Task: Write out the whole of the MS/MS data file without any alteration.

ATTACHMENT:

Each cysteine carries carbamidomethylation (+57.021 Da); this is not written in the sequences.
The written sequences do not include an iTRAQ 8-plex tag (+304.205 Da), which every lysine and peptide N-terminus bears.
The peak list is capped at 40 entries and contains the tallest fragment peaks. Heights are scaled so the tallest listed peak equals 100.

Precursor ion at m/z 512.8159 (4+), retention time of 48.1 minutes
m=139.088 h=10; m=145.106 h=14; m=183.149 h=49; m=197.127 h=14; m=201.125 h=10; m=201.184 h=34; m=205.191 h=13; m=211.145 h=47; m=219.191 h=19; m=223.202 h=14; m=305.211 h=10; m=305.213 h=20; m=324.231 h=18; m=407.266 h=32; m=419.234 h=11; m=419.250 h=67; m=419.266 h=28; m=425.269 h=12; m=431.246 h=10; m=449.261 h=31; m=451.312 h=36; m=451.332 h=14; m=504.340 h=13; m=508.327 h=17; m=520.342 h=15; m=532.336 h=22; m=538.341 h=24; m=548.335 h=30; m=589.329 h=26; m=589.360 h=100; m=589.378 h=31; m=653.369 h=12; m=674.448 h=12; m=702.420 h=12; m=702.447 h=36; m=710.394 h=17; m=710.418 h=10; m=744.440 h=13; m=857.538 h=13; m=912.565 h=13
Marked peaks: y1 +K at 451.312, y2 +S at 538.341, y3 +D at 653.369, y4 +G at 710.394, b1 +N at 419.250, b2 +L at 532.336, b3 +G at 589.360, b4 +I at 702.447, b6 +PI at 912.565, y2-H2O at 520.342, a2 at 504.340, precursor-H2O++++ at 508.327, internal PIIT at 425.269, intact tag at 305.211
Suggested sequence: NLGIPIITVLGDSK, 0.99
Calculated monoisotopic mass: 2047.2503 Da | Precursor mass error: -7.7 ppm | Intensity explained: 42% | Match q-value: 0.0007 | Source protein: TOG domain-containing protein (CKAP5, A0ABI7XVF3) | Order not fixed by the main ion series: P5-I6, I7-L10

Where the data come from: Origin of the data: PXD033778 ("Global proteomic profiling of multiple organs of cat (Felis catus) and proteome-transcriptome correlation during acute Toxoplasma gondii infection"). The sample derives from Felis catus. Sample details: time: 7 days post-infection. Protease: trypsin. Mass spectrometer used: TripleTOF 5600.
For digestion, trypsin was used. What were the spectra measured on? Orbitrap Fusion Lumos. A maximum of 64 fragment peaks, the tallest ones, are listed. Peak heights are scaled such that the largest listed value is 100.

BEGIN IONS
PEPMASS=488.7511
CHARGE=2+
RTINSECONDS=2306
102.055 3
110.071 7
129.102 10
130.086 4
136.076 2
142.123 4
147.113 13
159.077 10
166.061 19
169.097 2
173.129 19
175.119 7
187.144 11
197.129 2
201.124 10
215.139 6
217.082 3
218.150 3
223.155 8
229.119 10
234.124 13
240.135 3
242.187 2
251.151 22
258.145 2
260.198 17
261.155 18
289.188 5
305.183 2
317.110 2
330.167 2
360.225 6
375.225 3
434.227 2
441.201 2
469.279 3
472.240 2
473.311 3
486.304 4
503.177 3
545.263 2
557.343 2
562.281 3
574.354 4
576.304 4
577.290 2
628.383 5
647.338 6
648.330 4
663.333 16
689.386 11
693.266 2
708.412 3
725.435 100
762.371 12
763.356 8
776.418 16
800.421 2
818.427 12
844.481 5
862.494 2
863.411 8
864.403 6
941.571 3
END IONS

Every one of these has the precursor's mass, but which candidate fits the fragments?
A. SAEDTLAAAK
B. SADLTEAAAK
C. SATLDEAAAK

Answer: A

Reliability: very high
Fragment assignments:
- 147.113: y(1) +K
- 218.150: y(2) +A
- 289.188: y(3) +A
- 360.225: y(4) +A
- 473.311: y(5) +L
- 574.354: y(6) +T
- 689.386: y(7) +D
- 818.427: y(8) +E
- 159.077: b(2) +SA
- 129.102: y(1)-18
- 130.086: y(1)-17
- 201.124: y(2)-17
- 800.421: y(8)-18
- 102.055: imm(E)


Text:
Each cysteine carries carbamidomethylation (+57.021 Da); this is not written in the sequences.
The written sequences do not include an iTRAQ 8-plex tag (+304.205 Da), which every lysine and peptide N-terminus bears.
The peak list is capped at 40 entries and contains the tallest fragment peaks. Heights are scaled so the tallest listed peak equals 100.

Precursor ion at m/z 512.8159 (4+), retention time of 48.1 minutes
m=139.088 h=10; m=145.106 h=14; m=183.149 h=49; m=197.127 h=14; m=201.125 h=10; m=201.184 h=34; m=205.191 h=13; m=211.145 h=47; m=219.191 h=19; m=223.202 h=14; m=305.211 h=10; m=305.213 h=20; m=324.231 h=18; m=407.266 h=32; m=419.234 h=11; m=419.250 h=67; m=419.266 h=28; m=425.269 h=12; m=431.246 h=10; m=449.261 h=31; m=451.312 h=36; m=451.332 h=14; m=504.340 h=13; m=508.327 h=17; m=520.342 h=15; m=532.336 h=22; m=538.341 h=24; m=548.335 h=30; m=589.329 h=26; m=589.360 h=100; m=589.378 h=31; m=653.369 h=12; m=674.448 h=12; m=702.420 h=12; m=702.447 h=36; m=710.394 h=17; m=710.418 h=10; m=744.440 h=13; m=857.538 h=13; m=912.565 h=13
Marked peaks: y1 +K at 451.312, y2 +S at 538.341, y3 +D at 653.369, y4 +G at 710.394, b1 +N at 419.250, b2 +L at 532.336, b3 +G at 589.360, b4 +I at 702.447, b6 +PI at 912.565, y2-H2O at 520.342, a2 at 504.340, precursor-H2O++++ at 508.327, internal PIIT at 425.269, intact tag at 305.211
Suggested sequence: NLGIPIITVLGDSK, 0.99
Calculated monoisotopic mass: 2047.2503 Da | Precursor mass error: -7.7 ppm | Intensity explained: 42% | Match q-value: 0.0007 | Source protein: TOG domain-containing protein (CKAP5, A0ABI7XVF3) | Order not fixed by the main ion series: P5-I6, I7-L10

Where the data come from: Origin of the data: PXD033778 ("Global proteomic profiling of multiple organs of cat (Felis catus) and proteome-transcriptome correlation during acute Toxoplasma gondii infection"). The sample derives from Felis catus. Sample details: time: 7 days post-infection. Protease: trypsin. Mass spectrometer used: TripleTOF 5600.
For digestion, trypsin was used. What were the spectra measured on? Orbitrap Fusion Lumos. A maximum of 64 fragment peaks, the tallest ones, are listed. Peak heights are scaled such that the largest listed value is 100.

BEGIN IONS
PEPMASS=488.7511
CHARGE=2+
RTINSECONDS=2306
102.055 3
110.071 7
129.102 10
130.086 4
136.076 2
142.123 4
147.113 13
159.077 10
166.061 19
169.097 2
173.129 19
175.119 7
187.144 11
197.129 2
201.124 10
215.139 6
217.082 3
218.150 3
223.155 8
229.119 10
234.124 13
240.135 3
242.187 2
251.151 22
258.145 2
260.198 17
261.155 18
289.188 5
305.183 2
317.110 2
330.167 2
360.225 6
375.225 3
434.227 2
441.201 2
469.279 3
472.240 2
473.311 3
486.304 4
503.177 3
545.263 2
557.343 2
562.281 3
574.354 4
576.304 4
577.290 2
628.383 5
647.338 6
648.330 4
663.333 16
689.386 11
693.266 2
708.412 3
725.435 100
762.371 12
763.356 8
776.418 16
800.421 2
818.427 12
844.481 5
862.494 2
863.411 8
864.403 6
941.571 3
END IONS

Every one of these has the precursor's mass, but which candidate fits the fragments?
A. SAEDTLAAAK
B. SADLTEAAAK
C. SATLDEAAAK

Answer: A

Reliability: very high
Fragment assignments:
- 147.113: y(1) +K
- 218.150: y(2) +A
- 289.188: y(3) +A
- 360.225: y(4) +A
- 473.311: y(5) +L
- 574.354: y(6) +T
- 689.386: y(7) +D
- 818.427: y(8) +E
- 159.077: b(2) +SA
- 129.102: y(1)-18
- 130.086: y(1)-17
- 201.124: y(2)-17
- 800.421: y(8)-18
- 102.055: imm(E)